Milan Fashion Week: Why D&G Needs to Act Now to Restore Trust with Chinese Consumers

    Three months can seem like an eternity. Dolce & Gabbana should not waste another three months to make a heartfelt comeback in China.
    Langer argued that if the brand was serious about rebuilding its trust and connection with its Chinese consumers, having more Asian models on the runway is just one of several aspects the brand should have set up differently. Photo: VCG
      Published   in Hard Luxury

    At this week’s Milan Fashion Week, something was odd. While at most fashion shows there was a significant number of Chinese fashion journalists and high-profile customers alike, one brand was different — Dolce & Gabbana (D&G). As pointed out by the influential South China Morning Post, there was only a handful of Chinese media present, and when prompted, some of them stated that while they were there, they wouldn’t even cover the show in their media. High-profile editors like Angelica Cheung, the editor-in-chief of Vogue China, were not even present.

    This is remarkable given that three months have now passed since D&G canceled their Shanghai show after the social media outcry and boycotts from retailers, celebrities, brand ambassadors and consumers, following their infamous Chinese advertising campaign, and the unfortunate handling of it.

    Three months, in which D&G, should have been repairing its damaged reputation with their Chinese stakeholders credibly. The Milan Fashion Show would have been the perfect venue — even set in their home country — to demonstrate to China and the rest of the world that the issue was taken seriously, wounds were healed, and it was now time to move on and refocus on fashion.

    However, it seems that D&G did not use the time to their advantage. As the South China Morning Post also noted, there were almost no Asian models showing the collection, which was highly unusual compared to past D&G shows. If the brand was serious about rebuilding its trust and connection with its Chinese consumers, this is just one of several aspects the brand should have set up differently.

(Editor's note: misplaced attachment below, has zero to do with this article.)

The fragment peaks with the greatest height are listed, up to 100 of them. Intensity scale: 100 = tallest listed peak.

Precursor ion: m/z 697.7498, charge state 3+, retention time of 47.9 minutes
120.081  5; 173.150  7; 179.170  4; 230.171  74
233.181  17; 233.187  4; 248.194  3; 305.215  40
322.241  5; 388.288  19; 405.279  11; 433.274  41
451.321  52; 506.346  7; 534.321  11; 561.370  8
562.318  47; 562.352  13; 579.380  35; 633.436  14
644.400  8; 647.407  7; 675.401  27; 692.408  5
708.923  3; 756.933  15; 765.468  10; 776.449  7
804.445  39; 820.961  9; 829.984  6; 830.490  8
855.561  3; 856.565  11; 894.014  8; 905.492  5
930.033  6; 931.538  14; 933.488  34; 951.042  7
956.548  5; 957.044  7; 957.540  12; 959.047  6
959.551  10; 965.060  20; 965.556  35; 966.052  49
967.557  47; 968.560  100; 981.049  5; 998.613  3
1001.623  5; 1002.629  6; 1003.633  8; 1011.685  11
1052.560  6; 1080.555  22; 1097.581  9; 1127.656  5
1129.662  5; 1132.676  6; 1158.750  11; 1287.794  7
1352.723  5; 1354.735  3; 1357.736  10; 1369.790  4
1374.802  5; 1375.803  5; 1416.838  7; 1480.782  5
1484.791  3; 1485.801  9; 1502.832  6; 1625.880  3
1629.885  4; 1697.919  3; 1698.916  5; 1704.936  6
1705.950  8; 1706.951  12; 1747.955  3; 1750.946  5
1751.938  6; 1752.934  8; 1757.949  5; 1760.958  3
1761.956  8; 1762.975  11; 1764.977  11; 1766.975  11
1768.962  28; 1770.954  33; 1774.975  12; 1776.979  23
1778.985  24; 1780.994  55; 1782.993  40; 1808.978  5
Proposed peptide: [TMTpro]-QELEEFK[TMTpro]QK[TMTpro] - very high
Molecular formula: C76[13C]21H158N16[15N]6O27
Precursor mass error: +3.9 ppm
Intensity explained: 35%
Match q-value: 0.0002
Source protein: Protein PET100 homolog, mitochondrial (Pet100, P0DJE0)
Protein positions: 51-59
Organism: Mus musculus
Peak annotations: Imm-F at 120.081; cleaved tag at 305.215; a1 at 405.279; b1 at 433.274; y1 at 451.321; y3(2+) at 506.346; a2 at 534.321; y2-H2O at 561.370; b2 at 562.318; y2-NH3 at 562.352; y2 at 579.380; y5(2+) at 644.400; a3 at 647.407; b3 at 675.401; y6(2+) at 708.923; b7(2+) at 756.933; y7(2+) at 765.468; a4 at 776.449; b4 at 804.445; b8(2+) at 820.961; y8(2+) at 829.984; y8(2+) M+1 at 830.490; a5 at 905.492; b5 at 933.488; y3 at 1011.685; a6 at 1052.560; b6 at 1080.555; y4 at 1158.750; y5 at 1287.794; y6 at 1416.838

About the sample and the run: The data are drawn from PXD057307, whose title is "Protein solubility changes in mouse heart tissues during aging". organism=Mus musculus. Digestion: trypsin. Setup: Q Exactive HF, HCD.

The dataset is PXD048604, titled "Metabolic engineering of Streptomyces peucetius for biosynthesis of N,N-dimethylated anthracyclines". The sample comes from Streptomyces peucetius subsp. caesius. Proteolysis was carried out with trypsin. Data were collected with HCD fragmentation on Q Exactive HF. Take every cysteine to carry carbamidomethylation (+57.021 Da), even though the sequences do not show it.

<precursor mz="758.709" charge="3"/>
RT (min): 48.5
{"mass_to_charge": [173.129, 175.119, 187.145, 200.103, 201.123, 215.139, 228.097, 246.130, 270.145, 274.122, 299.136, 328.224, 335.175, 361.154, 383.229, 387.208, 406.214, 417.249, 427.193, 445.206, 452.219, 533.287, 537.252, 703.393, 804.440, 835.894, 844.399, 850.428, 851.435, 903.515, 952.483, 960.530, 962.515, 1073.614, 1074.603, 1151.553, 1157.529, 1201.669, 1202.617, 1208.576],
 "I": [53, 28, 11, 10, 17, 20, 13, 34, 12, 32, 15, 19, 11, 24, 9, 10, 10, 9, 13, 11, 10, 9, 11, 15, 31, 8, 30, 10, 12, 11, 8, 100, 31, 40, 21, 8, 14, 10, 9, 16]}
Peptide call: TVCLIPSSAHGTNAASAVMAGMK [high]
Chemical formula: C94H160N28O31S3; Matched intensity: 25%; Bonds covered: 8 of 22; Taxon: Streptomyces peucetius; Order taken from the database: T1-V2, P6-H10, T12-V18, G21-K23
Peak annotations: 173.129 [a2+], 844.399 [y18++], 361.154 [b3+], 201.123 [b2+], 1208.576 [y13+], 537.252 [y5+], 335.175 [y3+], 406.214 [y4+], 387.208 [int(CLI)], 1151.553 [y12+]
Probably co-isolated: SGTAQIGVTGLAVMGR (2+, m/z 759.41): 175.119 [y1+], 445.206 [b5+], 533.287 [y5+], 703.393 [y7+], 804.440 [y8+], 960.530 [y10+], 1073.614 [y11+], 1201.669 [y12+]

This is remarkable for many reasons. First, Chinese consumers have become the most influential market for luxury brands. Worldwide they account for the majority of luxury purchases, and despite the recent slowdown of the growth rates of the Chinese economy, China will still outgrow all other luxury markets by far during the next decade. Additionally, Chinese consumers are among the youngest in the world, very savvy, highly sophisticated and demanding — certainly a market to be catered to properly.

    One factor that many managers of luxury brands underestimate is the symbolic relationship that consumers have with their brands. I go as far in my publications and workshops as describing it as a love relationship.

    “I fell in love with that handbag,” quoted a top-manager of a leading luxury brand, in a leadership seminar I conducted in Asia. When we started an in-depth discussion about the reasons for her purchase, every element she mentioned was an aspect of love: about courting, anticipation, an accelerated heartbeat the moment she entered the store.

    This is an insight that managers of luxury brands need to take seriously: If the decision to purchase a luxury brand is based on love, then a company needs to do everything to keep that love alive. And if there are issues, like in any successful relationship, they need to be addressed in an authentic, credible and consistent way. Too often, love can turn into pain and melt into hatred when a relationship ends. Luxury brands need to be aware of this. And now, with social media, any perceived breakup between a consumer and a brand will be made public immediately.

    Pictures will be posted; comments will be stated over and over. This is what happened to D&G three months ago. And this is why the damage is so big.

    To fix this, I would have recommended a thorough situation analysis, implement digital and managerial processes that would help a global company to think and act locally, and lastly, focus on rebuilding brand equity. Looking at D&G’s Milan Fashion Show, it seems that none of this was done. Even worse, by drastically reducing the number of Chinese models, D&G signals a deemphasizing of the Chinese market and its consumers — the exact opposite of what was needed to restore trust.

    To turn their situation around, D&G will need to step up their efforts to reconnect with their audience in China and heal the wounds. It starts with gaining deep real-time insights about what consumers think and talk about when it comes to the brand. The use of Artificial Intelligence technology to aggregate social content online, store traffic and sales data, and to identify key influencers would be ideal. AI is a game-changing tool for the strategy and marketing process, perfect for helping develop effective and fast strategies on how to adjust communication channels, content and budgets. They need to address Chinese consumer’s hearts swiftly and with a relevant and authentic message that addresses their conversations and concerns. With those insights, their brand strategy can be adjusted quickly. Loyalty and trust can be rebuilt.

    Fashion is one of the fastest paced businesses. Three months can seem like an eternity. D&G should not waste another three months to make a heartfelt comeback in China. Now is the time to act.

    Daniel Langer is CEO of the luxury, lifestyle and consumer brand strategy firm Équité. He consults some of the leading luxury brands in the world, is the author of several luxury management books, a regular keynote speaker, and holds management seminars in Europe, the USA, and Asia. Follow @drlanger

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